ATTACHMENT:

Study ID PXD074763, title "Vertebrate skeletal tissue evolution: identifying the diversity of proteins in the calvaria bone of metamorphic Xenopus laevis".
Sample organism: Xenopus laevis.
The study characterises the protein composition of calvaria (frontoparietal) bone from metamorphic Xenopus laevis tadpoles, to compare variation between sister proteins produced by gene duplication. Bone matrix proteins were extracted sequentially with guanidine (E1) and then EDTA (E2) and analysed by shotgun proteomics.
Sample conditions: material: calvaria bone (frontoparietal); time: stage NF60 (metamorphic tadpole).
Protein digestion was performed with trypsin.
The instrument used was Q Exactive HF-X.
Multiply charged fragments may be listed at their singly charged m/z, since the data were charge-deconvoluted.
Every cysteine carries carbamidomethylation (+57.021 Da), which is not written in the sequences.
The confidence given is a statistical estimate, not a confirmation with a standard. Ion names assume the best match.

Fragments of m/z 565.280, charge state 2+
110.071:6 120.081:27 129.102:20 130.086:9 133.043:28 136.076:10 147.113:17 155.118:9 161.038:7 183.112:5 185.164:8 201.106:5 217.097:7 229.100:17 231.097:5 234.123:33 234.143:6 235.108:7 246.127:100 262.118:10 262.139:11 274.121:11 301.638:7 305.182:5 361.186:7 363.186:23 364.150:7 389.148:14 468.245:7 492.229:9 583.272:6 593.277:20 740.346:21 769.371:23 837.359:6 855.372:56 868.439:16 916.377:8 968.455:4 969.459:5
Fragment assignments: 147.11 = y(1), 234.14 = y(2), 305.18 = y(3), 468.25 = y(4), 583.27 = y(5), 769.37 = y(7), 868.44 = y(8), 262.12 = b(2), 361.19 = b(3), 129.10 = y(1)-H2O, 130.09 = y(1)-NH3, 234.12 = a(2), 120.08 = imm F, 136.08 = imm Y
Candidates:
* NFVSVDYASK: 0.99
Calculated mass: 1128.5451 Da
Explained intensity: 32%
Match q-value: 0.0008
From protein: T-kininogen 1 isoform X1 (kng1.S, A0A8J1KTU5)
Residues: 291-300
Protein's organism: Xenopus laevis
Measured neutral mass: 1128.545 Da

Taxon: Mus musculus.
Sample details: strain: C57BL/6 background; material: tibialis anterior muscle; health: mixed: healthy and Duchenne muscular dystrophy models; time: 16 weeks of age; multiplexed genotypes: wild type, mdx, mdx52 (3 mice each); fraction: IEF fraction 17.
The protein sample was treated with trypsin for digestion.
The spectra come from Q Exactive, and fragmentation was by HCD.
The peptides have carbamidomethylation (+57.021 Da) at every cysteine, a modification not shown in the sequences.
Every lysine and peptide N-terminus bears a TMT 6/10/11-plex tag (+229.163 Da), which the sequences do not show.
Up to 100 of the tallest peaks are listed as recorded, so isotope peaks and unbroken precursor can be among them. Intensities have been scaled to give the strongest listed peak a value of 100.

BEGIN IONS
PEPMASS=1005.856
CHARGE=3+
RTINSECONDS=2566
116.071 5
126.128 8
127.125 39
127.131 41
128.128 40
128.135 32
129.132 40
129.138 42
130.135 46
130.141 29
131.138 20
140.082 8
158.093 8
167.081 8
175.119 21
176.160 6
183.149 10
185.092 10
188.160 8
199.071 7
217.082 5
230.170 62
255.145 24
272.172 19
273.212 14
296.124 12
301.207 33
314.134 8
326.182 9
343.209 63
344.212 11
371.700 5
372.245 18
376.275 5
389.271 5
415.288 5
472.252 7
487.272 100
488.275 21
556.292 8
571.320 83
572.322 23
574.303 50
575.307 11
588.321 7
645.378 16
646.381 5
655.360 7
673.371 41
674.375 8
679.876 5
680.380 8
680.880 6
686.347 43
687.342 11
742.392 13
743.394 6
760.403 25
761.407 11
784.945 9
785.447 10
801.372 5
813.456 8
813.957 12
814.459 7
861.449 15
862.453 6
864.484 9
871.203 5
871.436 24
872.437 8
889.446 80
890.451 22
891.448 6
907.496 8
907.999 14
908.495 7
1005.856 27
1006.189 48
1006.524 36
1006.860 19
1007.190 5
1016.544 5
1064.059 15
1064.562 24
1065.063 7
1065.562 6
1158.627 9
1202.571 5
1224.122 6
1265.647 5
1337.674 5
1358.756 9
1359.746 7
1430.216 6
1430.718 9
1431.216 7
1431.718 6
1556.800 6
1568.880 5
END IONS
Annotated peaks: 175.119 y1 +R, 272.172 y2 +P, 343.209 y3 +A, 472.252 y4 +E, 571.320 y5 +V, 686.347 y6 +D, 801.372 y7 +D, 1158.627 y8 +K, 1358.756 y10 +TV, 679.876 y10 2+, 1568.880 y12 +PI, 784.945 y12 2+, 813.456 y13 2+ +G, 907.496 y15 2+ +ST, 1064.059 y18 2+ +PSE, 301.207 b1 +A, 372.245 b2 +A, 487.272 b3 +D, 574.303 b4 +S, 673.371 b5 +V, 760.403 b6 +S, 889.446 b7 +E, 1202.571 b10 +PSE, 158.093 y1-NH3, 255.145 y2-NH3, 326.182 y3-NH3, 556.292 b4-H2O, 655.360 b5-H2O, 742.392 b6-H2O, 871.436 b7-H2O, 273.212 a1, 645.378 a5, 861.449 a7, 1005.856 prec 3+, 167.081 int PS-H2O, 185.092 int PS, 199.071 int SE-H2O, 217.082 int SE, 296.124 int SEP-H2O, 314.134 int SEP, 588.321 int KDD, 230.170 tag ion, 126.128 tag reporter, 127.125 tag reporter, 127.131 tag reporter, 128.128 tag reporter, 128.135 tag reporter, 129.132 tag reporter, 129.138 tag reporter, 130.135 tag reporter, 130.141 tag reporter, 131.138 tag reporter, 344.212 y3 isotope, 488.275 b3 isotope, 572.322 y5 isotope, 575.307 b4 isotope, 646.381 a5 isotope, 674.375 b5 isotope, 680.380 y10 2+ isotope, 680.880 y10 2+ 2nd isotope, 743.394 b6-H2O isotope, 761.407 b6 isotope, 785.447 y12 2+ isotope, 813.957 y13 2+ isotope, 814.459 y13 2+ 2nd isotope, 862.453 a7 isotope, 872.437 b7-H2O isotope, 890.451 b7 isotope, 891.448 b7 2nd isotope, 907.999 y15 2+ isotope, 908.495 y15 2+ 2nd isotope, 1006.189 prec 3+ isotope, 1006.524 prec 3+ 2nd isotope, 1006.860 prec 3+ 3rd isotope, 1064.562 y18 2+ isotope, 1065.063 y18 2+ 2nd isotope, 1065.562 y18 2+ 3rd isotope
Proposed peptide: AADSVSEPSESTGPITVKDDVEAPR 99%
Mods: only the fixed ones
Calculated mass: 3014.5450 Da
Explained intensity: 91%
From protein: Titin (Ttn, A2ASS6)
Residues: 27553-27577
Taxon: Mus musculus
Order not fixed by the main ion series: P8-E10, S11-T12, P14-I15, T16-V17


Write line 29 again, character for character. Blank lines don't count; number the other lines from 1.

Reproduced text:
BEGIN IONS